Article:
It’s going to be another hot one today in Bologna, where I live.
The app I consult each morning on my smartphone summarises the weather with: ‘Che caldo, oggi si suda!’ (How hot, today one sweats!)
But at six-thirty a.m. it was still fresh enough for me to put on jeans and boots for my regular motorcycle ride across the city, to queue for a blood test with the other, mostly elderly and sick, patients on the Warfarin program.
That drug, known as Coumadin in Italy, is nasty stuff – I heard they posion rats with it – so we’re monitored carefully. Once a week, or more often, at the start, then gradually less frequently as things (hopefully) stabilise.
Getting up so early (after rather a lot of wine last night) saw me a little confused, so while I remembered my tessera sanitaria (a plastic card showing entitlement to healthcare), face mask, keys, jacket, helmet, gloves, and actual motorcycle, I forgot to pocket my smartphone. Which was annoying, as it’s handy for whiling away time in the Centro TAO waiting room until my number is called.
I was left, then, with time to look around, read the posters on the walls, and ponder the ways of the world, including what I might write in this article.
Near the Centro TAO waiting room is the CUP waiting room, though the CUP itself doesn’t open until later.
Getting confused with all the acronyms, yet?
Upstairs from the Centro TAO is the LUM, apparently, where my blood sample will be analysed later this morning.
TAO, CUP, LUM…
See how much more I noticed, having left my phone on the kitchen table? Once I was done spotting acronyms, I observed the people.
Us rats know the system better than the volunteers who give out the printed numbers and offer explanations to the confused. And the volunteers know we know, so don’t waste their explanations on us. One word, ‘Coumadin’, is enough, and the number is silently handed over.
But the same building also hosts an emergency dental clinic. It opens later, but the tormented begin to arrive around the same time we do, and on a Monday there are some desperate-looking ones, worn out from a weekend of pain.
There’s also the hospital’s pre-operative blood-testing service. Patients waiting for the drill or the knife never know where to go. Hence the volunteers, who repeat the same mantra over and over – here’s your number, sit over there, they open in half an hour, watch for your number, and… HALF AN HOUR? Yes, another half an hour, I’m sorry.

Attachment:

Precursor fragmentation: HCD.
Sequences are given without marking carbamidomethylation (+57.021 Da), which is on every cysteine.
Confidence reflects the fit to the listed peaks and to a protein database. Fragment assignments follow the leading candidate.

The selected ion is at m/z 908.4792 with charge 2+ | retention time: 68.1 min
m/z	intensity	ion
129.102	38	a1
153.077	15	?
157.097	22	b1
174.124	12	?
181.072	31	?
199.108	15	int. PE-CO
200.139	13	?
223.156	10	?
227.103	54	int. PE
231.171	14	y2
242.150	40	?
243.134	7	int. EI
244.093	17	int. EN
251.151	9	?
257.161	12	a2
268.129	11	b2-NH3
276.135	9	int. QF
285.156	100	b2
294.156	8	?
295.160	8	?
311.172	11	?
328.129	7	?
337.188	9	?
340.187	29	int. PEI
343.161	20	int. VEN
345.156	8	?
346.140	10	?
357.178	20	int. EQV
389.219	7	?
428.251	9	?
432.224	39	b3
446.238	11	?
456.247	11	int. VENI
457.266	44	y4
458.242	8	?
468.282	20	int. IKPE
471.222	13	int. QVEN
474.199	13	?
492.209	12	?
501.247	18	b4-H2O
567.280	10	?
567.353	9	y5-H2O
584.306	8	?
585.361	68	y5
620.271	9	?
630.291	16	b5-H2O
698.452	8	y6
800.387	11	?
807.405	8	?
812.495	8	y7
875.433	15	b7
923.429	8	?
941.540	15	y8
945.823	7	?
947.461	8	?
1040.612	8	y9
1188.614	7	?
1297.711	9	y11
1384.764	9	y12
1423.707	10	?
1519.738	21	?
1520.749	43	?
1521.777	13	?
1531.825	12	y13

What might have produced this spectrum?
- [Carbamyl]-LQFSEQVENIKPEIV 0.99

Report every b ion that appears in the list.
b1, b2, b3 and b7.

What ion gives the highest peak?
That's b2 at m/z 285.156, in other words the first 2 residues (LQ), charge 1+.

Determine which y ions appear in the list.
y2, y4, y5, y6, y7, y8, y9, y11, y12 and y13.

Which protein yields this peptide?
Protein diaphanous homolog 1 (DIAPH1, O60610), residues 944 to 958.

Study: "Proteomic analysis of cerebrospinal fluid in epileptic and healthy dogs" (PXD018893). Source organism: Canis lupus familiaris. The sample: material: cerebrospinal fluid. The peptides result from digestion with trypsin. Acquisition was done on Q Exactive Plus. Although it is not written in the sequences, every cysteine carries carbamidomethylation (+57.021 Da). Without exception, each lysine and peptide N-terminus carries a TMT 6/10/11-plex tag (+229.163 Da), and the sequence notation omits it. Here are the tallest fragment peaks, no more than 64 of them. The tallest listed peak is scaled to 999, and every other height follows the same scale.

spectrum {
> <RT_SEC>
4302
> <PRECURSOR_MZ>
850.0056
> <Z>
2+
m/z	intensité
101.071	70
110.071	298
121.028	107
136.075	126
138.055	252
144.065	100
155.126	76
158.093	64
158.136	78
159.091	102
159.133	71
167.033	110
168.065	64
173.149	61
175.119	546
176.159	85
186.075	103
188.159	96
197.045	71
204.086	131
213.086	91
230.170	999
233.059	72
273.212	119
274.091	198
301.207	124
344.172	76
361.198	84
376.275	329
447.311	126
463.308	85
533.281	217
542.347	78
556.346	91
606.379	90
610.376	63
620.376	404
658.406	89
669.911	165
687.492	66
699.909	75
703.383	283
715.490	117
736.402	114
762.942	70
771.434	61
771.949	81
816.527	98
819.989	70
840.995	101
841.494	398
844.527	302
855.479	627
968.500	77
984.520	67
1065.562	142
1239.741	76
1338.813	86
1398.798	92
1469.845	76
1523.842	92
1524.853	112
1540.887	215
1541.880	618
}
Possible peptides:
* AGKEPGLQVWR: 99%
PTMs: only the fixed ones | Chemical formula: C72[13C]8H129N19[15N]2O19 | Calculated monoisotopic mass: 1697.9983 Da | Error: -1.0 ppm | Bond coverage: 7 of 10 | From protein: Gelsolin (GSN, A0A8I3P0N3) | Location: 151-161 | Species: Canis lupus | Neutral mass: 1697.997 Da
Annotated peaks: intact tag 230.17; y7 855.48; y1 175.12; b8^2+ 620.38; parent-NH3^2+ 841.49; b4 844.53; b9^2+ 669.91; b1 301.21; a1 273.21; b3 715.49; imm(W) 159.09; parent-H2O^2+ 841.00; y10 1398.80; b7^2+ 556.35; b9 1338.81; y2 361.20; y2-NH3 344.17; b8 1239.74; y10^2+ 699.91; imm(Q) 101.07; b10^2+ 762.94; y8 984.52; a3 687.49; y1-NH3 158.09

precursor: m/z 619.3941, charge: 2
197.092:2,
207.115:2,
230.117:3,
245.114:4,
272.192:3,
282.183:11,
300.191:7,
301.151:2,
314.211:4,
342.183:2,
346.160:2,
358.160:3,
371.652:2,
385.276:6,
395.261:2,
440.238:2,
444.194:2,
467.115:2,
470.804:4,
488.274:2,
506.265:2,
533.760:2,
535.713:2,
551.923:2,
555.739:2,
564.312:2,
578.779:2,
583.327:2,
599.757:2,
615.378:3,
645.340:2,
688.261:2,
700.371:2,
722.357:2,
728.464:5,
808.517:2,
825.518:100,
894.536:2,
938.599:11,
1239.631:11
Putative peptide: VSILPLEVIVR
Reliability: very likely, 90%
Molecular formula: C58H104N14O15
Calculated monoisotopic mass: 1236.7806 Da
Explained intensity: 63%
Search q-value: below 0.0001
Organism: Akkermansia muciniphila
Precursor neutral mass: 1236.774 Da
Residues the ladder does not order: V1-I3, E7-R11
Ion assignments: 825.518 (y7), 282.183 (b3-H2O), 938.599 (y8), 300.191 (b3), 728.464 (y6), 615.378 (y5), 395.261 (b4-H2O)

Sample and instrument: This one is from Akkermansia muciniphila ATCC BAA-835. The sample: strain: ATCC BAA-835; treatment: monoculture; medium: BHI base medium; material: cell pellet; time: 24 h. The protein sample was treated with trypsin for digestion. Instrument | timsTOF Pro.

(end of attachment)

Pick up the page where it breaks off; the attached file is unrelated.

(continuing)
So at a certain point it came to mind how familiar all this was, but how confusing and stressful it had all been at the beginning. Healthcare, like a religion or a job, has its routines, its jargon, and its acronyms. Those in the know, know where to go. Also when to arrive, and what to do when they get there. But that knowledge comes from experience.
There was an Asian-looking woman in the queue ahead of me (her clothes, hairstyle, jewellery) accompanying a child playing a video game on a smartphone, lucky kid. While she didn’t appear to speak Italian, she clearly knew the system well enough.
I’ve written in the past, I’m sure, that language learners can sometimes be obsessed with the details of the language they’re learning, especially the grammar, while being apparently uninterested in the community of people that uses that same language to communicate. Unless they’re into some niche, such as opera, or church architecture.
It’s possible to know a language well without having a clue as to what CUP, TAO, and LUM are. In fact, best never find out (though CUP is difficult to avoid…)
And it’s possible to not know the language well but, like the Asian woman, feel confident navigating the community’s various systems – schools, healthcare, taxes, and so on.